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Paris Alsace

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Paris Alsace
The Paris Alsace race has a long and illustrious history - not to mention a change of name along with different routes and distances since it's early beginnings.....

Paris - Strasbourg from 1926....

This race, arguably the most famous in the race walking world, has seen many changes over the  years.
  • The first edition, in 1926, started in Paris and finished in Strasbourg -  a total of 504km.  
  • 1933 the distance went up to 535km.
  • No races were held during the war years 1938-1948 and the Paris Strasbourg resumed in 1949. These early years saw up to 77 participants in each race.
  • In 1952, the race changed direction  - starting in Strasbourg and then in 1976 it reverted to Paris - Strasbourg.
  • During the years 1977-1980, the race once more started in Strasbourg and then in 1981, on the 55th anniversary, the town of Colmar became the finish venue, some 513.5km from Paris.

And so it became the Paris Colmar...
The town of Colmar welcomed this classic race on its final stage for many years.  

In 1988 the first edition of the ladies race started. By this time, the race had a "prologue" race in the centre of Paris, but the actual race (men) started in the Paris suburbs, initially Montreuil. Whilst the mens race was 533km, the ladies walked 368km.

  • The following year, 1989,  the ladies started in Epernay (when the first man arrived) and covered the 376km to Colmar.
  • Three Centurions took part in this edition: Ad Leermakers (NED), Jean Cecillion (FRA) and Sandra Brown (GBR). Sandra did not finish.  Also invited but did not start was Ed Shillabeer (GBR)
  • The following year was a better result for Sandra when she came in 2nd lady. 1990 was also Richard Brown's first attempt at 522km and he finished a successful 9th.
  • In 1991, Ad Leermakers and Jean Cecillon finished the 523km and Sandra, once more, came in second.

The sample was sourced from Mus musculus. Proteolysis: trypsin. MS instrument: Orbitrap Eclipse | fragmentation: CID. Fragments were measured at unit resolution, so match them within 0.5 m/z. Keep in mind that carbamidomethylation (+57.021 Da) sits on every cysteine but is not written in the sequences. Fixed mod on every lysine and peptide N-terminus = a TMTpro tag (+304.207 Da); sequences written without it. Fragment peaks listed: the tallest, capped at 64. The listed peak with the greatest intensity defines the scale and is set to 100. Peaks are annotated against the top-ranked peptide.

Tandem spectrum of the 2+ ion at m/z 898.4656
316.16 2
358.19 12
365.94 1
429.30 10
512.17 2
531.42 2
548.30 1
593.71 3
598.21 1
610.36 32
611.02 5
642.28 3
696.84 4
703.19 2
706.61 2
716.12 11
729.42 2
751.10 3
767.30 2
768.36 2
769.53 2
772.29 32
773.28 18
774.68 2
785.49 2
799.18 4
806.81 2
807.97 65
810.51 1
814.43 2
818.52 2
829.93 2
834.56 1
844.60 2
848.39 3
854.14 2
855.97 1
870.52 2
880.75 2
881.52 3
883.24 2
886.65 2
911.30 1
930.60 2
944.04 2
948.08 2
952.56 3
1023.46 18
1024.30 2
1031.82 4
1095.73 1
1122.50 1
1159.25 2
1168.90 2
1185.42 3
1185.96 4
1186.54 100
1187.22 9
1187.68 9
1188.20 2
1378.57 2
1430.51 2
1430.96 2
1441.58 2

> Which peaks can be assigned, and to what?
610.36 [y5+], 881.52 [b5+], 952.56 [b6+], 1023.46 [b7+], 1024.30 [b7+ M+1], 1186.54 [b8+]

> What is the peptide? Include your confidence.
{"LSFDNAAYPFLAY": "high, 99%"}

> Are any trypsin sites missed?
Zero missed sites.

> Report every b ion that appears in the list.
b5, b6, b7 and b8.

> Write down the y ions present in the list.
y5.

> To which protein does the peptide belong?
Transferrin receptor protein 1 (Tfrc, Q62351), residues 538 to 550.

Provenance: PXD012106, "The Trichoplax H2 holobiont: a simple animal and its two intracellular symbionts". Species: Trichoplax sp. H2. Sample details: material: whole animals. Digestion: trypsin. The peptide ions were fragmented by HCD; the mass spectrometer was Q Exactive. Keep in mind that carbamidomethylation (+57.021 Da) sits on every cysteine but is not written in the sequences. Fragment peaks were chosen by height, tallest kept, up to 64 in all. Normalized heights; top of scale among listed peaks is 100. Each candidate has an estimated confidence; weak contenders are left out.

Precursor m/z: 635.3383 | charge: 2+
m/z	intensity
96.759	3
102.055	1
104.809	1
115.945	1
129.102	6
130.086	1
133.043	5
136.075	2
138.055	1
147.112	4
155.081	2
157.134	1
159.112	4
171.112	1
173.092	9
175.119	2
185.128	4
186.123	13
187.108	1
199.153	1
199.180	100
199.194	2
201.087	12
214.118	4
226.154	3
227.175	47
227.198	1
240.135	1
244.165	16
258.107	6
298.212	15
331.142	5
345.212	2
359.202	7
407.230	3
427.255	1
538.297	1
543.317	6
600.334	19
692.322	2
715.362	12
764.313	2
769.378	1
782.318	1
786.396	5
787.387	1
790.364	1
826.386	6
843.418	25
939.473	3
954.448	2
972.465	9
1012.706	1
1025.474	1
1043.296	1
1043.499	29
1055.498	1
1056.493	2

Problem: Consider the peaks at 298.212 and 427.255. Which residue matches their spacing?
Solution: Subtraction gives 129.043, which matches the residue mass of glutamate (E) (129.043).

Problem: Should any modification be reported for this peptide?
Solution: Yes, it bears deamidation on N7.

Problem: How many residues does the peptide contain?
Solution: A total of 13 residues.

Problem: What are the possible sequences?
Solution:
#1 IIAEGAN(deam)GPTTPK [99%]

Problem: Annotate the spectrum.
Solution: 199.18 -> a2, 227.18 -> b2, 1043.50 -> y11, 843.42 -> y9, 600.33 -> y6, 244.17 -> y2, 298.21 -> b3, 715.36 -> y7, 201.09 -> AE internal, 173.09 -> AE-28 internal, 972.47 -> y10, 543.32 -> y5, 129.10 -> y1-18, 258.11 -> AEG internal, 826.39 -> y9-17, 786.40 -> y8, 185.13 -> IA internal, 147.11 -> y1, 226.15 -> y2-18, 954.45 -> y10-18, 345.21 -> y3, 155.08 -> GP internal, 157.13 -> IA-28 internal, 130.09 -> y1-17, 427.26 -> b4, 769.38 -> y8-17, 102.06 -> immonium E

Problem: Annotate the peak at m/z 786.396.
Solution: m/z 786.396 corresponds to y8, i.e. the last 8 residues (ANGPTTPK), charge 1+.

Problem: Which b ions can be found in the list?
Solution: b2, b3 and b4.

• 1992:  Sandra Brown came in 2nd lady  and Richard Brown moved up to 6th place in the mens race.  Also competing was British Centurion, Ann Sayer who completed 200km - just 133km short of Colmar. Invited, but did not start, was British Centurion Kathy Crilley.
  • 1993 Jean Cecillon continued his successful Paris Colmar career finishing 7th. British Centurion, Alexei Rodionov (RUS) was 8th man and Ivo Majetic (TCZ) - US and Australian Centurion, finished in 10th place. Competing in the women's race was British Centurion Jill Green who came in 8th
  • Centurions competing in 1994 were Rodionov (2nd), Cecillon (5th) Leermakers (11th) and Jill Green placing 4th in the ladies race. 1994 was quite significant, in that one of the selective races was the 200km de Londres organised by Surrey Walking Club.
  • British Centurion, Ann Sayer completed 266km in the 1995 race. Rodionov placed 4th in the mens race and walkers from 9 countries participated. Truly international.
  • More successes for Centurions in 1996: Ivo Majetic was 3rd man and Jill Green was 8th in the ladies race
  • 1997 when Rodionov was 2nd man with Majetic placing 3rd. Once more, British Centurion Kathy Crilley was selected to compete but did not start.
  • 1998 saw Rodionov come in 2nd man and the following year he was placed 3rd man, followed by Majetic in 10th place.